Good points. And that makes me wonder... Would graphite be a better lube for a chain? Clearly you want something to reduce the friction, and a sticky substance (liquid) will either get washed off or attract grit.

Would graphite be feasable? Would it just be flung off at the first run through of the chain?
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Old 02-17-2008, 06:26 AM   #9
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Oh well. Street riding, many use only WD-40 and get very good chain life.
Have used WD-40 as cleaner after ride, rain ride, or wash. Chain went 28,000 miles and still looked good and ran well (wear specs are very conservative) 01 FZ1.
nEVER COULD TAKE DIRECTIONS...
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Old 02-17-2008, 06:53 AM   #10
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I clean my chain in a pan with kerosene & lube it with PJ1 Blue label.

If on the road I'll clean it with WD40 & follow it up with the Blue Label. So far, so good.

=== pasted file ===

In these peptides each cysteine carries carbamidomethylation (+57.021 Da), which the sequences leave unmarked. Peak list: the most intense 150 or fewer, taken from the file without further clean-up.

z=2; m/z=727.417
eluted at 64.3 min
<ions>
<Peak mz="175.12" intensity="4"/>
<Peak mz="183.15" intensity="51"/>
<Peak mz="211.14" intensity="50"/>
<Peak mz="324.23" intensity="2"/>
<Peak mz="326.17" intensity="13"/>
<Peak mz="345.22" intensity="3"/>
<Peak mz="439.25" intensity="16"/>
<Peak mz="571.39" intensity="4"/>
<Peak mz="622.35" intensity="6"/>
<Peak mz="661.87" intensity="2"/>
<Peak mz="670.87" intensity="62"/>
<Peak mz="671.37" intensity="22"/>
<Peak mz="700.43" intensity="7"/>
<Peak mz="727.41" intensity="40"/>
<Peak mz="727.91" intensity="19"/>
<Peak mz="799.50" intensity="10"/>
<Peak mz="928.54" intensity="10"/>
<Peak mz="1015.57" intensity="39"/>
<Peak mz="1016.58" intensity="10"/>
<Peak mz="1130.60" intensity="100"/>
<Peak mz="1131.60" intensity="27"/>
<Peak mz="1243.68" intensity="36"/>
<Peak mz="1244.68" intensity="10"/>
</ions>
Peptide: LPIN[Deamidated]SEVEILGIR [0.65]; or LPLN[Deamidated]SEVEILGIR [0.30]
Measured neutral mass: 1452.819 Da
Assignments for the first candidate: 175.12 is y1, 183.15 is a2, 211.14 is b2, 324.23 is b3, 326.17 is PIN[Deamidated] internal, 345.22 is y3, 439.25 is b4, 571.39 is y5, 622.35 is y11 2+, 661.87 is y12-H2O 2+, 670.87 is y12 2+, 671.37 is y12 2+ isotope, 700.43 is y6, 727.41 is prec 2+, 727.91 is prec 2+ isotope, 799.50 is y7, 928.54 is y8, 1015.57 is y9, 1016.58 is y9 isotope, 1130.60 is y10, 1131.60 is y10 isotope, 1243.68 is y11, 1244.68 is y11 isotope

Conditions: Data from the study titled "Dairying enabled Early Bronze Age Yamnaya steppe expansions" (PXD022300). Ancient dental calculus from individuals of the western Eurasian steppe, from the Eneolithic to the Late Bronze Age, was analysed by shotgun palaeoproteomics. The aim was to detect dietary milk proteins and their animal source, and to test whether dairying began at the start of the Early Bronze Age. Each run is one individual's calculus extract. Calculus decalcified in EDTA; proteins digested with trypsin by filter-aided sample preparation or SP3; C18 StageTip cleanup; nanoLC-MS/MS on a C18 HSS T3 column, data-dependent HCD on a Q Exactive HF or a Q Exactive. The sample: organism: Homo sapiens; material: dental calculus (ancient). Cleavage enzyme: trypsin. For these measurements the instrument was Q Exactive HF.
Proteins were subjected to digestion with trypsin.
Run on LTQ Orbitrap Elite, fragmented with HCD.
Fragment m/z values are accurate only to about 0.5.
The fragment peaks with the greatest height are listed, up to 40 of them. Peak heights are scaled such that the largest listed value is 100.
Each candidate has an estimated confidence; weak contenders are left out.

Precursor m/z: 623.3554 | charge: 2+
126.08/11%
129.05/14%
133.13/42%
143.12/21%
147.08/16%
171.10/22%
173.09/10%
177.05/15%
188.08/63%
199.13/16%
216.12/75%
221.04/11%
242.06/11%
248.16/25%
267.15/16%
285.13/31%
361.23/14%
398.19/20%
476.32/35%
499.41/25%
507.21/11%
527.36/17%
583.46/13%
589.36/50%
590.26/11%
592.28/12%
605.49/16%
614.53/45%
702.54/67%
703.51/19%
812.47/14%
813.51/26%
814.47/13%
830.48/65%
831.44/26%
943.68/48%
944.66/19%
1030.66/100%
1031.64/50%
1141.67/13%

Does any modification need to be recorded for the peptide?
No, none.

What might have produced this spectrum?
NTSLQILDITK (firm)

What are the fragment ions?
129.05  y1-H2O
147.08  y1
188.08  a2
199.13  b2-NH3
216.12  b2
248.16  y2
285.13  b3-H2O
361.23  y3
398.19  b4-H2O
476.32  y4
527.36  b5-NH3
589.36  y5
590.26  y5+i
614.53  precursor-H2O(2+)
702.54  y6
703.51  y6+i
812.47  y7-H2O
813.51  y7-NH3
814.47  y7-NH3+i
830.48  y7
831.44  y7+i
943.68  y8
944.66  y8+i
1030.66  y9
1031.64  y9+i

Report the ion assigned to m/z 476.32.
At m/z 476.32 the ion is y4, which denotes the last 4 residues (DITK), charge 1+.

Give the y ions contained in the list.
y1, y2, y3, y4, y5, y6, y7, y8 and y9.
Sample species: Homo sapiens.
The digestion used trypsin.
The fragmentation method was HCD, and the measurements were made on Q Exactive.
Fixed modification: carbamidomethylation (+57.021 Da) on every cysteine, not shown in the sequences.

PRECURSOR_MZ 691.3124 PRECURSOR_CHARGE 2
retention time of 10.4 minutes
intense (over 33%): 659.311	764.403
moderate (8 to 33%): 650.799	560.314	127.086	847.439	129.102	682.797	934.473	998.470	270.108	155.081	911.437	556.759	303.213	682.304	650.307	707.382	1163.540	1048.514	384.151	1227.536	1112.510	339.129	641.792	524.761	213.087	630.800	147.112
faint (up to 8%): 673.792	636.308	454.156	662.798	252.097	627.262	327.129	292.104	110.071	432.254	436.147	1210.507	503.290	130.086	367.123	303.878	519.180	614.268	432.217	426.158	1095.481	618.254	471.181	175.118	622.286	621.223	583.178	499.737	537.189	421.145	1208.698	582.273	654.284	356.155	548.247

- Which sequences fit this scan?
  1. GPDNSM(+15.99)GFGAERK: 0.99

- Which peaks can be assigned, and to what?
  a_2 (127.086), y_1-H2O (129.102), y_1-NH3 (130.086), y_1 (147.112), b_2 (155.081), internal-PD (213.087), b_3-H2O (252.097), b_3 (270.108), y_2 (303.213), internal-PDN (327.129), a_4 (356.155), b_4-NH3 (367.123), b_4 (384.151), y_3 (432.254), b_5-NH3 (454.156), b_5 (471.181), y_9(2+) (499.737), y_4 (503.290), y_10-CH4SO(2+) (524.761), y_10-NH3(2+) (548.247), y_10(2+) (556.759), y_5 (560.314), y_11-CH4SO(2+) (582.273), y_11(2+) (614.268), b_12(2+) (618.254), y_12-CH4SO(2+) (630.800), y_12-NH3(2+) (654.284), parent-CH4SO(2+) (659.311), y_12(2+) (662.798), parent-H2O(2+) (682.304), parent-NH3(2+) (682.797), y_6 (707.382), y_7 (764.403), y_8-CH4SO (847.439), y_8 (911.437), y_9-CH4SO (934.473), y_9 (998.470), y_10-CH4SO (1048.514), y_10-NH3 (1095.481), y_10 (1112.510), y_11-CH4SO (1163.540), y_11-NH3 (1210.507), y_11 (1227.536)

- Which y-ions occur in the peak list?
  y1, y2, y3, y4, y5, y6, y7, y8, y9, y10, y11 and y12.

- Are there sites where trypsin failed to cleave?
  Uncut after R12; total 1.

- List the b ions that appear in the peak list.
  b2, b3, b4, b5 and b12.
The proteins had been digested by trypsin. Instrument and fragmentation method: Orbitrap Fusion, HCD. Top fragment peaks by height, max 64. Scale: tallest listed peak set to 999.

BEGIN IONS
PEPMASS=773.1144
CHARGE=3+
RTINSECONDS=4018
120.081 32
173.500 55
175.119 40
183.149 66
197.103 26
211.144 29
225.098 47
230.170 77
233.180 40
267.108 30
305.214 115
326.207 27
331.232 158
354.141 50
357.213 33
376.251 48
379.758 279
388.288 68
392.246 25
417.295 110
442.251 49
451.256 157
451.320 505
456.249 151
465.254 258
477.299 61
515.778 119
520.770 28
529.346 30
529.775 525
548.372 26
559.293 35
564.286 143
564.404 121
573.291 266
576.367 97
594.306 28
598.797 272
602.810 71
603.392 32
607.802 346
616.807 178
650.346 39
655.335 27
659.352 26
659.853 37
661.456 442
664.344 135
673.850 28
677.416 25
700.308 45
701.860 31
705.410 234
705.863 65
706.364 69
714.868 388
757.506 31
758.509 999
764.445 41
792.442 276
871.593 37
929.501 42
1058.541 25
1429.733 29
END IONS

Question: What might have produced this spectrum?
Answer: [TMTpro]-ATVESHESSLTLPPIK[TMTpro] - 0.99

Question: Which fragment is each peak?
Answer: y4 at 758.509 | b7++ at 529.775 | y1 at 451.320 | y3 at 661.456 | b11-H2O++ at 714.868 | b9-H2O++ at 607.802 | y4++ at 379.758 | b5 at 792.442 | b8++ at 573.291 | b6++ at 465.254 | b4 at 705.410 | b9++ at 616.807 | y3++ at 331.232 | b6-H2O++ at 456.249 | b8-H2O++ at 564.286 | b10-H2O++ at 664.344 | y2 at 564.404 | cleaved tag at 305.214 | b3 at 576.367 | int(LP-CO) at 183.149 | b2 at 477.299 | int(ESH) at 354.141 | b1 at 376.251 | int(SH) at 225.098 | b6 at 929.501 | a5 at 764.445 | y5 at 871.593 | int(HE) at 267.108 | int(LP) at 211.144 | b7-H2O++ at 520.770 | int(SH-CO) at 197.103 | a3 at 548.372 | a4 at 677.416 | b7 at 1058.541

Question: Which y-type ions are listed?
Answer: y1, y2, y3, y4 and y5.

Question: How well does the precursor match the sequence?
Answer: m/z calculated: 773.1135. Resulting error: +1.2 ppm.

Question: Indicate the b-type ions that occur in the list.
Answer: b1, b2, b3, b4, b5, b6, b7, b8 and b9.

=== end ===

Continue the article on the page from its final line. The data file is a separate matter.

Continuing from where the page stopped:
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Old 02-17-2008, 07:02 AM   #11
bryantjt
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WD dissolves the dirt and old chain lube much faster than straight Simple Green and keeps my chain rust free when riding in the snow.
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Old 02-17-2008, 07:10 AM   #12
Arch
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Dammit, meat, you actually hatched a WD-40 thread?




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Old 02-17-2008, 07:18 AM   #13
ChrisC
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How 'bout we pitch in and buy Meat a lifetime supply of chain lube?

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Old 02-17-2008, 07:29 AM   #14
FriedDuck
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http://www.ducatitech.com/info/chain.html

This works the best for me. I've tried em all & got tired of the grease trap that grows around the CS sprocket. I never had any problems with WD40 but after trying this method the chain stayed clean longer & was easier to care for. YMMV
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Old 02-17-2008, 07:46 AM   #15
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WD40 is not the stuff to put on chains. If you want to use an aerosol, use CRC 5.56, primarily after washing as a water dispersant. It won't rust your chain either.
And stuff the chain lube, it's a con, and a messy one at that. If you really want a lubed chain, bite the bullet and do it properly and use a Scottoiler or somesuch. Chainlube from cans just attracts grit and dust and makes an excellent grinding paste, and flings of on your bike as well.
I personally think chainlube in cans is one of the great cons in motorcycling.